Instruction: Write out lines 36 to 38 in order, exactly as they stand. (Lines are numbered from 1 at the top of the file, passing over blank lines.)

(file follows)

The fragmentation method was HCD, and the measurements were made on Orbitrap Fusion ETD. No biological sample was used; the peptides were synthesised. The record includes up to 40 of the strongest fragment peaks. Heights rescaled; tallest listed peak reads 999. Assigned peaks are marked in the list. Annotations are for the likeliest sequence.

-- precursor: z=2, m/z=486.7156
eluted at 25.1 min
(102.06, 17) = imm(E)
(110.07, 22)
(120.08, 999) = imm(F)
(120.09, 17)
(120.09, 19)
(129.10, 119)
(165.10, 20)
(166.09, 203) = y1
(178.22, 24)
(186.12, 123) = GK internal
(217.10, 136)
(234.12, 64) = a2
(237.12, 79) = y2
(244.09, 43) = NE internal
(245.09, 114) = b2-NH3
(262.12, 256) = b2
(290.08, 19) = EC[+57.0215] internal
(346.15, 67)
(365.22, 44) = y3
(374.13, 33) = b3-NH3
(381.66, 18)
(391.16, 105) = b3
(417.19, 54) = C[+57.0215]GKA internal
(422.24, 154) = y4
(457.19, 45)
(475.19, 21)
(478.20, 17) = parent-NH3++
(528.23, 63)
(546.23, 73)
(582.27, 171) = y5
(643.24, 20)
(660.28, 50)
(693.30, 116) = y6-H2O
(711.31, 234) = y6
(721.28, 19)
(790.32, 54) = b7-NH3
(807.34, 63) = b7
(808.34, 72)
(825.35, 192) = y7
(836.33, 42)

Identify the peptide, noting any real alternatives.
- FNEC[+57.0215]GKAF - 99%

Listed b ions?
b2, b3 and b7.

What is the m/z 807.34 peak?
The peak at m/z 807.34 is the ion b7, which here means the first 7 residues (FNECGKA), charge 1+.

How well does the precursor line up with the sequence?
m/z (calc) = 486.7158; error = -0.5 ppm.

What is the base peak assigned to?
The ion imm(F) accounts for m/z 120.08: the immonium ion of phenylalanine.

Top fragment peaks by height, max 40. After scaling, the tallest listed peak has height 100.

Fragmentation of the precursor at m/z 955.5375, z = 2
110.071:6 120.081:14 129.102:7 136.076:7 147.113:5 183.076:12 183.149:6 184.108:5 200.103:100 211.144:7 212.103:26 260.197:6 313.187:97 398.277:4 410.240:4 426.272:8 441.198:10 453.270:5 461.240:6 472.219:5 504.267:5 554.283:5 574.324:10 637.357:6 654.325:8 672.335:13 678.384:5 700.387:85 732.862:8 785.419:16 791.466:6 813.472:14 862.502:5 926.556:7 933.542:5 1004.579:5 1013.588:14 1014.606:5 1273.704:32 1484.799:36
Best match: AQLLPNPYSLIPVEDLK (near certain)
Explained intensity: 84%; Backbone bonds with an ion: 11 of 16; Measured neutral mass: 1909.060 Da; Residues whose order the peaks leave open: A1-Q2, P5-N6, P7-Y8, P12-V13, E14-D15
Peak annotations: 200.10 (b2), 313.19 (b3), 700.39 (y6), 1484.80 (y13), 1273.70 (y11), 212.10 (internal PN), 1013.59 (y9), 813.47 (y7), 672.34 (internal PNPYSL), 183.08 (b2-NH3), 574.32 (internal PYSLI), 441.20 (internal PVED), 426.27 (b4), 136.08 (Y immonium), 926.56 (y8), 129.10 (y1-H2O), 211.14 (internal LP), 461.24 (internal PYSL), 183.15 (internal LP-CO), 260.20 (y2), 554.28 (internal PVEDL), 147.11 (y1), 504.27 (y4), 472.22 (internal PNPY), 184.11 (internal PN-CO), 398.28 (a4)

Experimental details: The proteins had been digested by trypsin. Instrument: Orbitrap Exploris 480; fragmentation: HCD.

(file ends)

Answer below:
(693.30, 116) = y6-H2O
(711.31, 234) = y6
(721.28, 19)